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Shooter was "angry over sermon, losing job"

BROOKFIELD (WISCONSIN), MARCH 14. In a minute, a quiet church service at a suburban Milwaukee hotel turned into a bloodbath.

Terry Ratzmann, a buttoned-down churchgoer known for sharing his homegrown vegetables with his neighbours, walked into the room and fired 22 rounds from a 9mm handgun.

One of Ratzmann's friends begged him to stop, calling him by name and saying ``Stop, stop, why?'' police Capt. Phil Horter said. Chandra Frazier dove under a chair. The man sitting in it died. Before it was over, seven persons, including the church's minister and his teenage son, were killed and four others wounded. Ratzmann (44) then took his own life, leaving four rounds in his gun, police said.

Though he left no suicide note and gave no explanation for the killings, investigators said Ratzmann was on the verge of losing his job and was upset over a sermon he heard two weeks ago.

It was unclear what specifically upset him, but Ratzmann was a member of the Living Church of God, a denomination whose leader recently prophesied that end times are near.

Ratzmann regularly attended the gatherings at the Sheraton each Saturday — the church group did not have a building of its own. But Ms. Frazier said Ratzmann walked out of a recent sermon ``sort of in a huff. Something that the minister said he was upset about. I'm not quite sure what exactly,'' she said.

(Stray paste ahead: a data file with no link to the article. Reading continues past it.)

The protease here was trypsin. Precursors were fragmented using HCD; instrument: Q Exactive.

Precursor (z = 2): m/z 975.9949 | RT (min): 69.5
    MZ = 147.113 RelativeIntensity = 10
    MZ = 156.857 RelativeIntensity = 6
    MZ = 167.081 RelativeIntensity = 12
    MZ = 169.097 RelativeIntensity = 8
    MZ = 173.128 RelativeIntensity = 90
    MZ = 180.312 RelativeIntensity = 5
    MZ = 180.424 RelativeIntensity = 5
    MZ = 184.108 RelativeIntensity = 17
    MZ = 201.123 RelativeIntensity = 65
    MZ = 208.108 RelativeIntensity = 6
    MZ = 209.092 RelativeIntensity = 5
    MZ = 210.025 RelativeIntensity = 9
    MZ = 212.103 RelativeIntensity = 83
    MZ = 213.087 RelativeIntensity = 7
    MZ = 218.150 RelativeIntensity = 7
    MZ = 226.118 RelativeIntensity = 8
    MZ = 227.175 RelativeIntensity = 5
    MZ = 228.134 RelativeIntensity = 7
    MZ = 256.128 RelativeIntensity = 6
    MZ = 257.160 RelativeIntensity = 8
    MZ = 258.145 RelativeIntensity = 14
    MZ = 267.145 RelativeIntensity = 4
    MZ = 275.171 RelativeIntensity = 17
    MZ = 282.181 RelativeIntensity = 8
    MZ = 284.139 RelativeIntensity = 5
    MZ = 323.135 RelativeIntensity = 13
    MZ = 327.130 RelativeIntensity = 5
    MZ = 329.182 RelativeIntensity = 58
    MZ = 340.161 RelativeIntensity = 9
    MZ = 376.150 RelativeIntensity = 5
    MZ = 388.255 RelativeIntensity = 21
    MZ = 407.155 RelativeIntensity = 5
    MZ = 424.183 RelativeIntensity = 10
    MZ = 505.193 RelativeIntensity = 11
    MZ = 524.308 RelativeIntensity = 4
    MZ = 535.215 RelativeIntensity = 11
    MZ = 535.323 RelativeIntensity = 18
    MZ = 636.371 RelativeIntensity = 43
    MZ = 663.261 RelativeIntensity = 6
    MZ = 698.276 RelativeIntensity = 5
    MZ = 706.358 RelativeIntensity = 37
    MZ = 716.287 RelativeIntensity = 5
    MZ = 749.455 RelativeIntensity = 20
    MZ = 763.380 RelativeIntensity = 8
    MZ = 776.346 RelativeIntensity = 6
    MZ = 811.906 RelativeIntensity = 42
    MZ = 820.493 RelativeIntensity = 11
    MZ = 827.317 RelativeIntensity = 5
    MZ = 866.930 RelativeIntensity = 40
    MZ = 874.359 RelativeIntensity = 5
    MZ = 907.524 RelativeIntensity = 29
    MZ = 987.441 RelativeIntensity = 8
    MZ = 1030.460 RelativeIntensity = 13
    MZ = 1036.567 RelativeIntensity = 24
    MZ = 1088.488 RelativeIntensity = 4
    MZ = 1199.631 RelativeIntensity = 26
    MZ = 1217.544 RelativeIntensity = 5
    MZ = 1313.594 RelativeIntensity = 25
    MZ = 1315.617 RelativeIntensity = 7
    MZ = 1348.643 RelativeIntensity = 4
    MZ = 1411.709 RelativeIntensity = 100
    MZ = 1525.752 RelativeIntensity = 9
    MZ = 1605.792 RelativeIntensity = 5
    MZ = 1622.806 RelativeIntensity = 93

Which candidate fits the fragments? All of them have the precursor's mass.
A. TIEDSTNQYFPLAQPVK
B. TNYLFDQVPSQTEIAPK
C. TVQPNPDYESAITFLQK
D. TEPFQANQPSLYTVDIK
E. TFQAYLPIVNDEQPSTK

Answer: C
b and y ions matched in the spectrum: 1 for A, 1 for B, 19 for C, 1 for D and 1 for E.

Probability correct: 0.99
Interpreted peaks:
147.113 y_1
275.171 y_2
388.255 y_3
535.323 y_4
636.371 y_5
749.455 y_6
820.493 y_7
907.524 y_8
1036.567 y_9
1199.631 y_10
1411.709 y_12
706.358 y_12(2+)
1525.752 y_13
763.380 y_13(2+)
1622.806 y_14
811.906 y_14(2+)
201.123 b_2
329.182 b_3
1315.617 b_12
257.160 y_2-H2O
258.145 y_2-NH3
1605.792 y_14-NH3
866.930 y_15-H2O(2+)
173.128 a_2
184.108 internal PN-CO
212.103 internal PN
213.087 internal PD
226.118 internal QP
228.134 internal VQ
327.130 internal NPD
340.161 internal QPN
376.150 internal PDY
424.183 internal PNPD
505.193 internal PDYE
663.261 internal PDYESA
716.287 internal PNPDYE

During the shooting rampage, Ratzmann told the friend who approached him that he was upset, said Waukesha County District Attorney, though he was unsure over what.

The district attorney said Ratzmann was on the verge of losing his job as a computer technician. Ratzmann had been working for an employment agency, assigned to a health care company.

The Living Church of God, based in Charlotte, North Carolina, places a strong emphasis on using world events to prove the end of the world is near.

Earlier this year, the group's leader, Roderick C. Meredith, wrote that events prophesied in the Bible are ``beginning to occur with increasing frequency. We are not talking about decades in the future. We are talking about Bible prophesies that will intensify within the next five to 15 years of your life,'' he wrote in the church's magazine, Tomorrow's World. — AP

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